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Electoral Legitimacy in the United States: Effects on Political Efficacy, Trust and Participation

McLean, Stephanie C (2006) Electoral Legitimacy in the United States: Effects on Political Efficacy, Trust and Participation. Doctoral Dissertation, University of Pittsburgh. (Unpublished)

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The 2000 presidential election was a disaster for the legitimacy of the electoral process in America, leaving lasting impressions on citizens' attitudes and behaviors regarding campaigns and elections. This dissertation has two main goals. The first is to discover the determinants of attitudes about election fairness in the United States. In broad terms, this is an exploration of the variables that influence attitudes about controversial moments in American politics. More specifically, the emphasis is on the comparative importance of procedural concerns, partisan interest, and ideological differences in determining attitudes about the fairness of American elections. Second, I investigate the effect of different kinds of procedural problems in elections on political attitudes and behaviors. Variables of interest include trust in government, political efficacy, interest and participation in campaign activity. This study focuses on attitudes and behaviors related to the 2000 presidential election, and to a lesser extent, subsequent elections in 2002 and 2004. It also provides original experimental data that involves hypothetical election scenarios, with variation in procedural problems and election outcomes.The decline in trust in government and political participation widely noted by scholars in recent years suggests that perceptions of procedural problems and self-interested political actors may play a part in public disillusionment with government and democratic processes. Overall, then, this dissertation is a study of the consequences of watershed events in American politics on faith and engagement in the political process.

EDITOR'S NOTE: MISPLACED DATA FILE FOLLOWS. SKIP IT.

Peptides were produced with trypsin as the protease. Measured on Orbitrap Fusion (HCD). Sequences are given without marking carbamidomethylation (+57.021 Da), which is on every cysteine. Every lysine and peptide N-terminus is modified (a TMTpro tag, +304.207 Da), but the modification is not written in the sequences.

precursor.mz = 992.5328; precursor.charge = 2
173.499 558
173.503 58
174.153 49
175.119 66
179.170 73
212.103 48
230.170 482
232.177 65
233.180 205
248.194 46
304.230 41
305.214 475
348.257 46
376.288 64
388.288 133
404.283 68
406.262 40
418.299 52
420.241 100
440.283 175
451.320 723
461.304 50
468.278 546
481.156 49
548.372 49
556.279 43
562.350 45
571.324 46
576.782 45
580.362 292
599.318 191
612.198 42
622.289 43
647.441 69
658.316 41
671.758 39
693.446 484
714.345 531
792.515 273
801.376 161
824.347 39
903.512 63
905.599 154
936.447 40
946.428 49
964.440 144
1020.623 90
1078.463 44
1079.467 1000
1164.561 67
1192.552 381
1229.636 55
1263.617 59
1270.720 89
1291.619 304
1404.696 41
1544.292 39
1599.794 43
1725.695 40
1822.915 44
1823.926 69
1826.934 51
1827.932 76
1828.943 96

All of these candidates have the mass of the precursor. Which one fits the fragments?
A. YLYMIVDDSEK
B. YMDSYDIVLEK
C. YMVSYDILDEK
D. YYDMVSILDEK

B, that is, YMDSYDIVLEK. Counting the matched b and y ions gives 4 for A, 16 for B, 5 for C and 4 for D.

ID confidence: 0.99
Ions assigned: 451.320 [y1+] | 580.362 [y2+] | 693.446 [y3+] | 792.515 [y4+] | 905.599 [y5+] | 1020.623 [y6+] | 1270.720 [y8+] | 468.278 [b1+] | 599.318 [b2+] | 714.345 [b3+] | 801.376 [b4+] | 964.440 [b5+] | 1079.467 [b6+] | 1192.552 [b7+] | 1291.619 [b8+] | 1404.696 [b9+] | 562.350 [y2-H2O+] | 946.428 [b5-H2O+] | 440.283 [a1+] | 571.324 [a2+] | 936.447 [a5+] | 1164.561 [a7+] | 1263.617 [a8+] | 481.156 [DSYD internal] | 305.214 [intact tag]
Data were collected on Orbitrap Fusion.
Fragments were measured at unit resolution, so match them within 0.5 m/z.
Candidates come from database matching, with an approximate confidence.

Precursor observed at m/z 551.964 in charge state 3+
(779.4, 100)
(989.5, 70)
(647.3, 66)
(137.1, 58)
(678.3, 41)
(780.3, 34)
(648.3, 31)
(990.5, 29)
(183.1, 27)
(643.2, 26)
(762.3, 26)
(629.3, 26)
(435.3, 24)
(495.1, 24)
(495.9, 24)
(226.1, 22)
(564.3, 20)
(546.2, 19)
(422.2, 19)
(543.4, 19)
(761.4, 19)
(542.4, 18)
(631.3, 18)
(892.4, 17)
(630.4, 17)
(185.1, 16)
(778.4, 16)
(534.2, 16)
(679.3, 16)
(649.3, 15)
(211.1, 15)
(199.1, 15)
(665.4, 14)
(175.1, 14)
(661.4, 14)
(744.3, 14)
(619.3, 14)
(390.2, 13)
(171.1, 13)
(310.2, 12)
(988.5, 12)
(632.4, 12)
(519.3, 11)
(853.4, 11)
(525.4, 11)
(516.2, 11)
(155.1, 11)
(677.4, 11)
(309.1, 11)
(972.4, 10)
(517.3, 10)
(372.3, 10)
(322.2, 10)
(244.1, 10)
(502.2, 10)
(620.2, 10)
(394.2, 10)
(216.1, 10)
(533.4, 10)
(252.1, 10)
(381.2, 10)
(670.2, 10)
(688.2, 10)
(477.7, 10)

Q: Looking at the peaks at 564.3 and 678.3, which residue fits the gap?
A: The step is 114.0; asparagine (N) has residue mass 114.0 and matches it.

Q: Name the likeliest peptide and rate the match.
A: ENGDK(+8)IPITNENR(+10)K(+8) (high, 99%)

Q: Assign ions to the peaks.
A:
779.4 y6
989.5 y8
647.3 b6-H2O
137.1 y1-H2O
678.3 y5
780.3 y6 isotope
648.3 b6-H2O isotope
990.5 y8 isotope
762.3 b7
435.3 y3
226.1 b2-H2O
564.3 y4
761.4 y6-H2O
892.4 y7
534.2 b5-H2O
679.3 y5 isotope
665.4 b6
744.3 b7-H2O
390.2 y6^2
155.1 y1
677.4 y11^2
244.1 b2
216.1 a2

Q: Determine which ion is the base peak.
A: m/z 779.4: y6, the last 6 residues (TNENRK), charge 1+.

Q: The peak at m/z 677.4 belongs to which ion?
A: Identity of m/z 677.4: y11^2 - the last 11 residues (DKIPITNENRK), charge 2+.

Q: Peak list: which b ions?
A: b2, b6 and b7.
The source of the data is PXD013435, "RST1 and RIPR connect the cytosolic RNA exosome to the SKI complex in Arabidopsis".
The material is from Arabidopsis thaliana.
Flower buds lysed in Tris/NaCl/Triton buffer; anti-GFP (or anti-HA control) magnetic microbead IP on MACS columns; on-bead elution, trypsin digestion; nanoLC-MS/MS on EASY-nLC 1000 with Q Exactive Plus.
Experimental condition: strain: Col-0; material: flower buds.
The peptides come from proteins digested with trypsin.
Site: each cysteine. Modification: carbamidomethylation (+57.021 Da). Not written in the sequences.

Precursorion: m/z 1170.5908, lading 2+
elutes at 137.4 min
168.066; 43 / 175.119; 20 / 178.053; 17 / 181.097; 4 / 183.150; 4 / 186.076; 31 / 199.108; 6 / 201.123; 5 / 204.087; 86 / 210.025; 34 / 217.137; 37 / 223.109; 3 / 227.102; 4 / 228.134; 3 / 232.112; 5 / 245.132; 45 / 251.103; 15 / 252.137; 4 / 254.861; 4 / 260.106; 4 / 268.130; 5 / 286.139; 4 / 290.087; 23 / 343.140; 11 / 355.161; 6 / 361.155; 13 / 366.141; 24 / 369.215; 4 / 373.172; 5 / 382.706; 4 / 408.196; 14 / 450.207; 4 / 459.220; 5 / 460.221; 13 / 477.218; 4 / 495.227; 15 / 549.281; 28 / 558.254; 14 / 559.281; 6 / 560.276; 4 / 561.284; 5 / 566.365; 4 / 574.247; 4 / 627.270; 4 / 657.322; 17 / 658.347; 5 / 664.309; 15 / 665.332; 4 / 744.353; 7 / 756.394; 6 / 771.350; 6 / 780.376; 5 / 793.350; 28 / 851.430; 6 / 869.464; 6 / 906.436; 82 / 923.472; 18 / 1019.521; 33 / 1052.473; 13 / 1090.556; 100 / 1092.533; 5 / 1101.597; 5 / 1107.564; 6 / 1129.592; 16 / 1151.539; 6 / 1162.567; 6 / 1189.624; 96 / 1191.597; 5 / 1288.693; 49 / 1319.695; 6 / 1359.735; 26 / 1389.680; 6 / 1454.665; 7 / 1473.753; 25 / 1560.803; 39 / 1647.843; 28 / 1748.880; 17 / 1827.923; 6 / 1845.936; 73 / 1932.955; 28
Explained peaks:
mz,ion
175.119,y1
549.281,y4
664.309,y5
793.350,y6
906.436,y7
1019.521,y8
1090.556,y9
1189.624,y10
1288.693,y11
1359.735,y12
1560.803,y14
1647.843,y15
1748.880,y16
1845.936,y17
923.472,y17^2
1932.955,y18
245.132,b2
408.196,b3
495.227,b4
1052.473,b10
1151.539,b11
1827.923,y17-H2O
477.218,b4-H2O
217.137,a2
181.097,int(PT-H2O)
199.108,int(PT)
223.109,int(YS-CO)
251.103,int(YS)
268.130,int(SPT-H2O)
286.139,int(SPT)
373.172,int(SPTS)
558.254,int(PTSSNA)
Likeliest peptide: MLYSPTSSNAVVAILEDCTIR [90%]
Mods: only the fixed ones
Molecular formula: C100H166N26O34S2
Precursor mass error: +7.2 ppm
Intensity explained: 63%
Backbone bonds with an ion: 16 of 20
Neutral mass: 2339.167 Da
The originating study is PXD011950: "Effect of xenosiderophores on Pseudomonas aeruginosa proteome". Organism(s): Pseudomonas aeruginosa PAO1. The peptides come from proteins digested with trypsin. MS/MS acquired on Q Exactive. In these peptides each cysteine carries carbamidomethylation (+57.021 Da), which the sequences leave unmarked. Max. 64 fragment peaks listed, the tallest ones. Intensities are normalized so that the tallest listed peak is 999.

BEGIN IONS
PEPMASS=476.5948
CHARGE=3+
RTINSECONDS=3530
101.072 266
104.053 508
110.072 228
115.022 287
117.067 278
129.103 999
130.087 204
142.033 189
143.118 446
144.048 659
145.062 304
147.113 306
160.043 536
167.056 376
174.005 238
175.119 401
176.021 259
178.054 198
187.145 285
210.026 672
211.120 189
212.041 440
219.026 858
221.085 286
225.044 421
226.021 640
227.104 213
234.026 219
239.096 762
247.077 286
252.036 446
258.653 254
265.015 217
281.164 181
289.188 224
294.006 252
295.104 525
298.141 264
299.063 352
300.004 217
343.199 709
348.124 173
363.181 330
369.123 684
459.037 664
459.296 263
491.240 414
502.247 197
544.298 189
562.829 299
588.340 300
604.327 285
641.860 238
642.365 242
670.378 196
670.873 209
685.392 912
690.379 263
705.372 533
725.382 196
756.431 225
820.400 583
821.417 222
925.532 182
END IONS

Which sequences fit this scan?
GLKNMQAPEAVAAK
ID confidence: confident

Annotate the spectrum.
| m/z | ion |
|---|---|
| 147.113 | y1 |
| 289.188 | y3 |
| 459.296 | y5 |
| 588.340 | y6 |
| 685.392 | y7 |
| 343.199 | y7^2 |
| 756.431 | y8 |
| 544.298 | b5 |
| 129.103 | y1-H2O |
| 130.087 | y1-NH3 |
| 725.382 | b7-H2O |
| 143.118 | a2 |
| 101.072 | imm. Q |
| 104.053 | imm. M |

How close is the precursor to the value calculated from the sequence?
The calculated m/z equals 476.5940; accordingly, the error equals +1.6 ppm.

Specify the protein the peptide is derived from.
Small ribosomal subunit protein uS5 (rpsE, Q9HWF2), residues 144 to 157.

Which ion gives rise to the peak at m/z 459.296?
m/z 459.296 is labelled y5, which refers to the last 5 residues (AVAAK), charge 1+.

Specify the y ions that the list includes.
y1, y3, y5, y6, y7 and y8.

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Item Type: University of Pittsburgh ETD
Status: Unpublished
CreatorsEmailPitt UsernameORCID
McLean, Stephanie
ETD Committee:
TitleMemberEmail AddressPitt UsernameORCID
Committee ChairHurwitz, Jonhurwitz@pitt.eduHURWITZ
Committee MemberBonneau, Chriscwb7@pitt.eduCWB7
Committee MemberBarker, David Cdbarker@pitt.eduDBARKER
Committee MemberStolle,
Date: 29 September 2006
Date Type: Completion
Defense Date: 3 August 2006
Approval Date: 29 September 2006
Submission Date: 17 August 2006
Access Restriction: No restriction; Release the ETD for access worldwide immediately.
Institution: University of Pittsburgh
Schools and Programs: Dietrich School of Arts and Sciences > Political Science
Degree: PhD - Doctor of Philosophy
Thesis Type: Doctoral Dissertation
Refereed: Yes
Uncontrolled Keywords: political efficacy; political participation; public opinion; trust in government; voting behavior
Other ID:, etd-08172006-100620
Date Deposited: 10 Nov 2011 19:59
Last Modified: 15 Nov 2016 13:49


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